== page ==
Platythyrea workers are very fast runners, and their speed combined with their potent venomous stings enable them to rapidly catch and subdue a wide range of prey (Brown, 1975; Djiéto-Lordon et al., 2001a, 2001b). Some Platythyrea species are generalist predators (e.g., P. conradti: Yéo et al., 2006; Molet & Peeters, 2006; Platythyrea lamellose: Villet, 1990c; P. modesta: Djiéto-Lordon et al., 2001a, 2001b), but many reportedly specialize on termites (e.g., Arnold, 1915; Brown, 1975) and at least one species (Platythyrea arnoldi) is apparently a specialist on adult beetles (Arnold, 1915). In an unusual behavior, P. conradti workers collect nectar onto part of their body surface for transport to the nest; the liquid is retained via surface tension (Déjean & Suzzoni, 1997). Lévieux (1983) lists an unidentified Platythyrea species as eating seeds, though this has not been confirmed (Hölldobler & Wilson, 1990). Platythyrea workers typically forage individually (e.g., Villet, 1990c), but Djiéto-Lordon et al. (2001b) observed nestmate recruitment in P. modesta to aid in retrieval of large prey. Interestingly, workers of this species sometimes carry larvae directly to their prey, rather than bringing the prey back to their nest; this behavior is otherwise unknown within the Ponerinae. P. modesta conducts frequent emigrations to new nest sites, with recruitment occurring via use of chemical trails (Djiéto-Lordon et al., 2001b). The use of chemical trails by other Platythyrea species has not been reported.
Platythyrea has perhaps the highest diversity of reproductive strategies known for any ponerine genus (Villet, 1992b; Molet & Peeters, 2006). Nearly all examined Platythyrea species have gamergates, with the only exception being P. conradti, which is also the only Platythyrea species known to have ergatoid queens (Molet & Peeters, 2006). In P. conradti, queens and workers aggressively interact to form a dominance hierarchy, but high-ranking workers do not reproduce unless the queen dies. Among those species known to have gamergates, some also have alate queens (Platythyrea quadridenta, Platythyrea tricuspidata and Platythyrea arnoldi; Villet, 1993; Ito, 1995), but some have gamergates only ([[Platythyrea lamellosa, Platythyrea schultzei, and Platythyrea cf. cribrinodis; Peeters, 1987; Villet et al., 1990b; Villet, 1991b, 1991c). In addition, the reproductive strategy of Platythyrea punctata is perhaps the most variable known for any ponerine species (see below). Villet (1990c, 1991b, 1992b) examined the division of labor in colonies of P. cf. cribrinodis, P. lamellosa, and P. schultzei and found typical age-related polyethism in all species, with unmated workers of P. cf. cribrinodis laying only inviable haploid eggs.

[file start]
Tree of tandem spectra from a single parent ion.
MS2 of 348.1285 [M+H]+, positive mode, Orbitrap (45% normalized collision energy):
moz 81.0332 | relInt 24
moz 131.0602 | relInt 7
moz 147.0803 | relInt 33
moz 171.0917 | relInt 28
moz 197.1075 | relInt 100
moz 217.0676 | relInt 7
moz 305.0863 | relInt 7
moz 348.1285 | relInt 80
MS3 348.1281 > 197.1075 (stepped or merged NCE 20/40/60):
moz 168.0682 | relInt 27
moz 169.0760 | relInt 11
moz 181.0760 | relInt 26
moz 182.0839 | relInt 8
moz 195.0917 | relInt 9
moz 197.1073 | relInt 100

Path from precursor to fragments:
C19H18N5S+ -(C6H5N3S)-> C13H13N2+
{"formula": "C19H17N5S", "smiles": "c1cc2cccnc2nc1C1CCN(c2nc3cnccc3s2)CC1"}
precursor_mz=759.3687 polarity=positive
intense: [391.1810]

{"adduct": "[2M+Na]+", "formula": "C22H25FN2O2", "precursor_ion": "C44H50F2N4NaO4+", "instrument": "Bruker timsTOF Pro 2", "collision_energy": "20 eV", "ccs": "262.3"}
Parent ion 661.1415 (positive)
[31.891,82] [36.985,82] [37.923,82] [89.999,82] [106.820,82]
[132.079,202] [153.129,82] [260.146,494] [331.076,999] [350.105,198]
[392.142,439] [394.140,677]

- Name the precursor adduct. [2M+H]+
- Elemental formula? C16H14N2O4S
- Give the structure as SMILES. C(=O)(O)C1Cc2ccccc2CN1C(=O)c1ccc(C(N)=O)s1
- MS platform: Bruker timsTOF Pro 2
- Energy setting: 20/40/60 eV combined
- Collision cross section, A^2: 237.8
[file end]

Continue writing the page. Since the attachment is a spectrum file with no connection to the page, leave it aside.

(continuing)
Platythyrea punctata is a fascinating species from the standpoint of social and reproductive behavior, as it variously has alate queens, parthenogenetic apterous queens, gamergates, and parthenogenetic workers (Schilder et al., 1999a, 1999b; Hartmann et al., 2005b). In many populations of this species, reproduction occurs via thelytokous parthenogenesis (Heinze & Hölldobler, 1995), which is not known to occur in any other ponerine. Workers in parthenogenetic colonies of P. punctata aggressively compete and form dominance hierarchies, with reproduction restricted to only a small number of high-ranking individuals and with workers attacking “surplus reproductives”, as communicated by their cuticular hydrocarbon profiles (Heinze & Hölldobler, 1995; Hartmann et al., 2005a). The presence of worker policing in such colonies is surprising, since they are virtually clonal (Schilder et al., 1999b) and therefore lack any genetic conflict among colony members (Hartmann et al., 2003). The reason for the reproductive conflict is that a reduced number of reproductives leads to increased colony productivity (Hartmann et al., 2003), favoring the maintenance of social control over reproduction.
The chemical ecology of Platythyrea has not been extensively studied, but Morgan et al. (2003) found that P. punctata lacks a Dufour’s gland and lacks volatile substances in its venom gland secretions.
Yéo et al. (2006) discovered an interesting commensal association between P. conradti and the tiny myrmicine Strumigenys maynei, which nest together in the same branches. Strumigenys colonies were found in association with 75% of the examined Platythyrea nests. The Strumigenys workers apparently feed on refuse in the Platythyrea nest, and are moved without injury by Platythyrea workers if they attempt to feed on fresh prey brought into the nest.
Boudinot et al. (2016) described the presence of ergatoid male in P. sagei, the first known ergatoid male in the genus Platythyrea. Observations have suggested that these males contribute to colony labor.
Life History Traits
- Queen type: winged or dealate; ergatoid; gamergate (Peeters, 1997) (dealate queens and gamergates can occur in a single species)
- Mean colony size: 19-500 (Greer et al., 2021)
- Compound colony type: not parasitic (Greer et al., 2021)
- Nest site: hypogaeic; arboreal (Greer et al., 2021)
- Diet class: predator (Greer et al., 2021)
- Foraging stratum: subterranean/leaf litter; arboreal (Greer et al., 2021)
- Foraging behaviour: solitary (Greer et al., 2021)
- Explore: Show all Worker Morphology data or Search these data. See also a list of all data tables or learn how data is managed.
• Antennal segment count: 12 • Antennal club: absent, gradual • Palp formula: 6,4; 4,4; 4,3; 3,3; 3,2 • Total dental count: 1-15 • Spur formula: 2 pectinate, 2 pectinate; 2 (1 barbulate, 1 pectinate), 2 (1 barbulate, 1 pectinate) • Eyes: >100 ommatidia • Pronotal Spines: absent • Mesonotal Spines: absent • Propodeal Spines: absent; dentiform • Petiolar Spines: absent; dentiform • Caste: none or weak • Sting: present • Metaplural Gland: present • Cocoon: present
- Explore: Show all Male Morphology data or Search these data. See also a list of all data tables or learn how data is managed.